by Tracey Burns and Andrew Macintyre
Directorate for Education and Skills
“Sticks and stones may break my bones but names will never hurt me”. So goes the English nursery rhyme taught to children to console them if they have been called names, or teased by their friends or classmates. But no matter how often you repeat it as a child, it doesn’t really make you feel better. Why? Because it’s not true.
Being called names does hurt. A lot. So does being picked on, being pushed around, being excluded from groups – in short, being bullied. Bullying is not new – Kierkegaard, the Danish philosopher, wrote about it in 1847 and Tom Brown’s School Days (1857) brought the issue widespread attention. It has been the subject of countless teenage coming of age books. And it regularly makes national headlines with stories of teens being pushed into desperate situations, even suicide, as a result of relentless bullying.
While bullying has been around for a long time, it has recently taken on a new form: cyber bullying. Cyber bullying includes many different forms of online bullying such as sending threatening emails, copying personal conversations and sending them to others, creating derogatory websites about a person or humiliating them repeatedly on social networks. A recent Trends Shaping Education Spotlight looked at this issue and found that estimates of the prevalence of cyber bullying vary widely but an EU-wide study indicates that on average, 6% to 9% of 16-year-olds report being bullied online.
So what can be done? First, it is important to emphasise that although cyber bullying is often represented in the media as something new, it is an extension of traditional face to face bullying. Certainly there are differences – for example, it can be especially hurtful because it can be witnessed by a much larger audience than face-to-face bullying, such as when pictures of a humiliating event or abuse are circulated and recirculated among an entire school or village. Cyber bullying is also not confined to school hours and can happen anywhere, anytime.
However these differences should not blind us to the similarities with face-to-face bullying in the damage it can cause. Bullying, in all of its forms, is no laughing matter. Bullies, motivated to enhance their status among their peers, bully in front of witnesses, whose approval (or at least tacit silence) is crucial. They tend to choose their victims from those who sit in the bottom line of the social ledger, those least able to fight back. And it works, both to raise the popularity of the bully and to hurt the victim: the research to date shows that victims of bullying do worse at school, tend to have lower self-esteem, and are more likely to attempt suicide – both during childhood and later on in life.
There is one interesting finding that also emerges from the research: the bully and victim roles can be interchangeable and related. Of the young internet users surveyed in the EU Kids Online Survey quoted above, only 4% of those who reported not bullying others had been the victim of cyber bullying themselves. For self-confessed online bullies, 47% reported being bullied in turn.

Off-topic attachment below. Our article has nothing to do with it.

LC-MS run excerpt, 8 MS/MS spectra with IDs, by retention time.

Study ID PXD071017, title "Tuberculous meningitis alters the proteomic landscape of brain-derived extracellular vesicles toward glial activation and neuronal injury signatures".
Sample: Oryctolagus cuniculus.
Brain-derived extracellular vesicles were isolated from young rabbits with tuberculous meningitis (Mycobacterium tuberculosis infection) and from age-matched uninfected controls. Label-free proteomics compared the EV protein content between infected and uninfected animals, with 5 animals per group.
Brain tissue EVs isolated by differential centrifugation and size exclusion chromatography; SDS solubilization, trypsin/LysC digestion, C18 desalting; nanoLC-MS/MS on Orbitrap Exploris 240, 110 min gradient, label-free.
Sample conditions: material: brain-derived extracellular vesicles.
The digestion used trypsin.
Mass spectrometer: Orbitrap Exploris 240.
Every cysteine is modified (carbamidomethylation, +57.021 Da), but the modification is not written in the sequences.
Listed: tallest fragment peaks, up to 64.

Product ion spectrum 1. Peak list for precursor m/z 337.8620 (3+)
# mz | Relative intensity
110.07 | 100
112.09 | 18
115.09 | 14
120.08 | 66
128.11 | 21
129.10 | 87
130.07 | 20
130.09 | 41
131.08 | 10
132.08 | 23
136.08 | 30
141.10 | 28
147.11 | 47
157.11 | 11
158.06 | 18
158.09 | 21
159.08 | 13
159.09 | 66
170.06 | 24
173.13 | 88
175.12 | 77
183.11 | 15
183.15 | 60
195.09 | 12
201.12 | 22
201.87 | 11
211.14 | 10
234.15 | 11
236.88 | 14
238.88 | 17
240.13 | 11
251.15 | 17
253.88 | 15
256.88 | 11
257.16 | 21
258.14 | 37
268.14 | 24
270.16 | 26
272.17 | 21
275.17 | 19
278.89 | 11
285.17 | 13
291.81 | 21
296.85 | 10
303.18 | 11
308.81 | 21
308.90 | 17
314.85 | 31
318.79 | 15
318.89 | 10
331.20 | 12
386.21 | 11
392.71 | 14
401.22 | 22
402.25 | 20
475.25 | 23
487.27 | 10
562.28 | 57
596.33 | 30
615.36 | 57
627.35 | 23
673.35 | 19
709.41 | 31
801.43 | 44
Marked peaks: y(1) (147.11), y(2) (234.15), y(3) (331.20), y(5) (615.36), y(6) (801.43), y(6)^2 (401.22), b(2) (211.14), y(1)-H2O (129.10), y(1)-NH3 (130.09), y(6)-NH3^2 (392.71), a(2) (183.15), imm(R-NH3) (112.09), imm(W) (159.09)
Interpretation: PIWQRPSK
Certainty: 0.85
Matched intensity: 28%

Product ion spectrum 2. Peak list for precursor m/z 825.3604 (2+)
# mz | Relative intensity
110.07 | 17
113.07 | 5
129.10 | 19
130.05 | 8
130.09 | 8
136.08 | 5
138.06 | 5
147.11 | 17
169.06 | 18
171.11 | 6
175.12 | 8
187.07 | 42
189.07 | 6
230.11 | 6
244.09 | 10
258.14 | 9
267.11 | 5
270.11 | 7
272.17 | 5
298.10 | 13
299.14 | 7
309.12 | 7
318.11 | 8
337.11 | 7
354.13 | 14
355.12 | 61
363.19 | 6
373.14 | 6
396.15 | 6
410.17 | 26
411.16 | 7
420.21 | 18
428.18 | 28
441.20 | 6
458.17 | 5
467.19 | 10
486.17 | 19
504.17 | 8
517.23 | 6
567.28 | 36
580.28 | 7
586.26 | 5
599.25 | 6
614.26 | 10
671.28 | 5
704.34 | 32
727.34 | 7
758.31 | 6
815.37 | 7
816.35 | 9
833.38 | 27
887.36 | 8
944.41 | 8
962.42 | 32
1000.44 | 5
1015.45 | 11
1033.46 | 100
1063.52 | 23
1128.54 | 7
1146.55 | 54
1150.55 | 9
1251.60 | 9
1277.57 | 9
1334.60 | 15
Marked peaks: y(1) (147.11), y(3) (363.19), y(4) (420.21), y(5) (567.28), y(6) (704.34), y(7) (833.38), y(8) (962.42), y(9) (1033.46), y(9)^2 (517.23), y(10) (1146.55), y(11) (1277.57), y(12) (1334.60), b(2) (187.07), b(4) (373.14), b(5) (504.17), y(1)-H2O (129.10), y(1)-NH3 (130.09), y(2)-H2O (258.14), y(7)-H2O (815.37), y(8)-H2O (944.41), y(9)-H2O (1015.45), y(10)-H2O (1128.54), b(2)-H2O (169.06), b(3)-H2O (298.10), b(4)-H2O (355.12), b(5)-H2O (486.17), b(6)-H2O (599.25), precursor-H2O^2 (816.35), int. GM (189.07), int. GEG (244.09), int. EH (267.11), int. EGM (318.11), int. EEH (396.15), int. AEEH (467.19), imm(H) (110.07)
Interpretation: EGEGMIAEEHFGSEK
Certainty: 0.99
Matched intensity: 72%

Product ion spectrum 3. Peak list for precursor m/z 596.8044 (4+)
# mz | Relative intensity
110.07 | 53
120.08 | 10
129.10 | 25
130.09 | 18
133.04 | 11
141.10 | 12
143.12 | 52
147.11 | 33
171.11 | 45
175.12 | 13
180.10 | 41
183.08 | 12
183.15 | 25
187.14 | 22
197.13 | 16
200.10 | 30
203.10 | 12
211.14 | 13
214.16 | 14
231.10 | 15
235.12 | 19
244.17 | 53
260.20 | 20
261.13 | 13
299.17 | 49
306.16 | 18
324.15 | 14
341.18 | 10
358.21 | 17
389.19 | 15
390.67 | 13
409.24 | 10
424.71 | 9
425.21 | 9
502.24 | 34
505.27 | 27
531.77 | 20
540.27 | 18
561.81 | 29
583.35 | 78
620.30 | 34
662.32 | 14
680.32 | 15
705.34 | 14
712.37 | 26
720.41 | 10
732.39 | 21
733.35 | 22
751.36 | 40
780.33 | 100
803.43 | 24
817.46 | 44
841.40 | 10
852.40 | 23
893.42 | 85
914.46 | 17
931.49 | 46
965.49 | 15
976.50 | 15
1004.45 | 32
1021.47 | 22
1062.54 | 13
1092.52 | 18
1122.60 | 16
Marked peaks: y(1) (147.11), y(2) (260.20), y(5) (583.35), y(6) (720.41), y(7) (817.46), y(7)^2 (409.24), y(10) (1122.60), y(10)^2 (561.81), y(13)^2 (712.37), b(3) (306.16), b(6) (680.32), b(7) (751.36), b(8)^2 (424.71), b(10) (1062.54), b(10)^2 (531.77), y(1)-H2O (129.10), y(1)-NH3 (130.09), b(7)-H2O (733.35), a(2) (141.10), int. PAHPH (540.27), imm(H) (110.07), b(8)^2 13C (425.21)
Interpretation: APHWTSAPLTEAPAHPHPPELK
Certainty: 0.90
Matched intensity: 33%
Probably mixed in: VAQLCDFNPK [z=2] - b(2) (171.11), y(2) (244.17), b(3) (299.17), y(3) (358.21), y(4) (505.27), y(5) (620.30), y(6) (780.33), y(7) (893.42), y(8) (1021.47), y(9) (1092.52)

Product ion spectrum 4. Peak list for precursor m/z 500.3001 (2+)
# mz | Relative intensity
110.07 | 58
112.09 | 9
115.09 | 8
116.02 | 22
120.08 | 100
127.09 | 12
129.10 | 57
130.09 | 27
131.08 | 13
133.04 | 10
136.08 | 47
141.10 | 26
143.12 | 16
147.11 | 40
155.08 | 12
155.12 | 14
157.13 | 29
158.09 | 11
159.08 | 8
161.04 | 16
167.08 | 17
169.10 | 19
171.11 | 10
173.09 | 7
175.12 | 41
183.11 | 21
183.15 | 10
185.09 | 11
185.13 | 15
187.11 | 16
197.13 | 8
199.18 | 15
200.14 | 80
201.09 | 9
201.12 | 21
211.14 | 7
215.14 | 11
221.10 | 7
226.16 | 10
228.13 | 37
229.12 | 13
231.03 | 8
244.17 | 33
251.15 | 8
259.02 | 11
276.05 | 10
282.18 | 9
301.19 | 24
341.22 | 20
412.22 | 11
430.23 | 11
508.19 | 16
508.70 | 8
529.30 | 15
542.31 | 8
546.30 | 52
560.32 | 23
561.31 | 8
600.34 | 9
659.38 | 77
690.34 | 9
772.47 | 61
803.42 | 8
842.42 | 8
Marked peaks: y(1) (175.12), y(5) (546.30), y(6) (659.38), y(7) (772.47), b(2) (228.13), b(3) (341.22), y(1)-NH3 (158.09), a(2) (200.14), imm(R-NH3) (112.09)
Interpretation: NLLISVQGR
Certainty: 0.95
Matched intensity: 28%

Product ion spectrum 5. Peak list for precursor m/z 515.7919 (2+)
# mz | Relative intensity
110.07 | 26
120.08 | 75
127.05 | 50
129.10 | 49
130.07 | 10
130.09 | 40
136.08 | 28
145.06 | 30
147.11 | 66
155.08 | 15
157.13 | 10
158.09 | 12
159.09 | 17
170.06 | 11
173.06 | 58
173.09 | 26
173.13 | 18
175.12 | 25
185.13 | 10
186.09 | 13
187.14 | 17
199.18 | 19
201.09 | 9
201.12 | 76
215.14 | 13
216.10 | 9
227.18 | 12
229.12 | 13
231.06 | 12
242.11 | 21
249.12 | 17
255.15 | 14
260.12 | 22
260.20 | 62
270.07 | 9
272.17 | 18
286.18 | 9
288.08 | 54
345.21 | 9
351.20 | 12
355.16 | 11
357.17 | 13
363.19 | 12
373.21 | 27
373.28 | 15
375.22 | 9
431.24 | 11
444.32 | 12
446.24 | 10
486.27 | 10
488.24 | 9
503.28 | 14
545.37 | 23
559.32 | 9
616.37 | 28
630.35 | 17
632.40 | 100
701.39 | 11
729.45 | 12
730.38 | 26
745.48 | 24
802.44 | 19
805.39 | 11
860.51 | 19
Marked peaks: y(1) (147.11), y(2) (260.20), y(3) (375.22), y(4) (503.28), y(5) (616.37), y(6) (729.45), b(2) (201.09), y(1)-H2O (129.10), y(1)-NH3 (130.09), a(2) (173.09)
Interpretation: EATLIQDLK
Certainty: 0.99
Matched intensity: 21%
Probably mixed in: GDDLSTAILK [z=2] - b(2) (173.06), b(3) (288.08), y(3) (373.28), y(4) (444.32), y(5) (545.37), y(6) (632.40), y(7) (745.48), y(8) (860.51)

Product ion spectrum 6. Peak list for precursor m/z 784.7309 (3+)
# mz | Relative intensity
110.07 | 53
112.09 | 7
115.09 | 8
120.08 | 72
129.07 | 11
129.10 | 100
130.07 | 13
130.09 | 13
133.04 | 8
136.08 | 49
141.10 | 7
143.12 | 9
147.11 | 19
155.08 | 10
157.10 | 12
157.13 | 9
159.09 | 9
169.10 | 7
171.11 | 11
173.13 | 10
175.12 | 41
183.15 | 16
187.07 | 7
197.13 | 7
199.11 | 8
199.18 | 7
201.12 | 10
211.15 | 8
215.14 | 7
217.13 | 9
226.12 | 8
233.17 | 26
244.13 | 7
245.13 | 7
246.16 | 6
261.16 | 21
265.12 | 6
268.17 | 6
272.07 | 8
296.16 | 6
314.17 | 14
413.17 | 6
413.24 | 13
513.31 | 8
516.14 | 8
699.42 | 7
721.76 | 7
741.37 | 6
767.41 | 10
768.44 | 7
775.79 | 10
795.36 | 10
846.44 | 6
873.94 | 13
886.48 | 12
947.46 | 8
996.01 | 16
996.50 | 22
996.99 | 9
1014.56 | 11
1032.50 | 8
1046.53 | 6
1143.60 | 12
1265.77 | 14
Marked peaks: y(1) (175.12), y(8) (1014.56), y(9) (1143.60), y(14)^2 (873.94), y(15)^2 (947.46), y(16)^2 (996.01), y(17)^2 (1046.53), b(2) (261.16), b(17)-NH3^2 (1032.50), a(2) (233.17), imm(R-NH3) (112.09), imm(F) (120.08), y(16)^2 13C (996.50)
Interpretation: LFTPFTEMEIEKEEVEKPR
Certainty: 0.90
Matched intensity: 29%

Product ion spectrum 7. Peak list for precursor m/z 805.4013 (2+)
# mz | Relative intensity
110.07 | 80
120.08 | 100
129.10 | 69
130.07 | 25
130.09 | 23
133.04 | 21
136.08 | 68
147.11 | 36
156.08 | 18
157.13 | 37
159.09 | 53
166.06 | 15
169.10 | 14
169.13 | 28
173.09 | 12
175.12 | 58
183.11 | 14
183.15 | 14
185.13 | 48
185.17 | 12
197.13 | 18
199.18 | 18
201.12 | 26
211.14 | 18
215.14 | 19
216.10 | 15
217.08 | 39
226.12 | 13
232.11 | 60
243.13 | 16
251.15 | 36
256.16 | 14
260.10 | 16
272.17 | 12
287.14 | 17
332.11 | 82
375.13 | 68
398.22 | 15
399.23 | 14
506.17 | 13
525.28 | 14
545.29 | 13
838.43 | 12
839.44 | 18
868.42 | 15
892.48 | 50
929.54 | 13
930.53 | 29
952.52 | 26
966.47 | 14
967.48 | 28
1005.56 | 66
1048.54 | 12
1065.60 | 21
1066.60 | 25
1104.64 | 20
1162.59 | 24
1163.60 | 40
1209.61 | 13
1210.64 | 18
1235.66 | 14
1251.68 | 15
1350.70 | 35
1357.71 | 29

This finding is key. It shatters the myth that the bully is always an evil, swaggering strongman (or woman) who ruthlessly attacks the weaker, more vulnerable peer, so popular in comic books and superhero films. While this may be true in many circumstances, it is not uncommon that those who bully are also bullied, and vice versa. This is a useful reminder for us that the dynamics of human behaviour are complex, and not given to easy solutions. So what can be done?
Luckily, we know quite a bit about what can be done to fight bullying, both face-to-face and online. A recent systematic review of the literature has demonstrated that school-based anti-bullying programmes are often effective. The most successful interventions were in-depth work in parent trainings, improved playground supervision, use of disciplinary methods (both punitive and non-punitive), and work on classroom management and in teacher training. Programmes were also more effective when addressed to older children (age 11 or more). However, and this is important – one type of programme was associated with an increase in victimisation, and that was work with peers, for example peer mediation and peer mentoring.
These results and work on bullying more generally give policy makers a number of good options for addressing the issue in their schools and systems. Parents and teachers can and should intervene in suspect incidents. In all aspects of bullying an important role is played by the bystanders whom, by saying nothing, silently condone the practice. Schools can therefore take action both by raising awareness and by educating students and parents about their role and responsibility in its prevention. As Desmond Tutu, the Nobel Peace prize winner and South African inspiration put it: If you are neutral in situations of injustice, you have chosen the side of the oppressor. If an elephant has its foot on the tail of a mouse and you say that you are neutral, the mouse will not appreciate your neutrality.
Trends Shaping Education
Centre for Educational Research and Innovation (CERI)
Related blog posts:
2much 2handle? Schools, social networks, and cyber bullying
Making bullying prevention a priority in Finnish schools
Photo credit: Schoolyard bullies, boy walks away with head down / @Shutterstock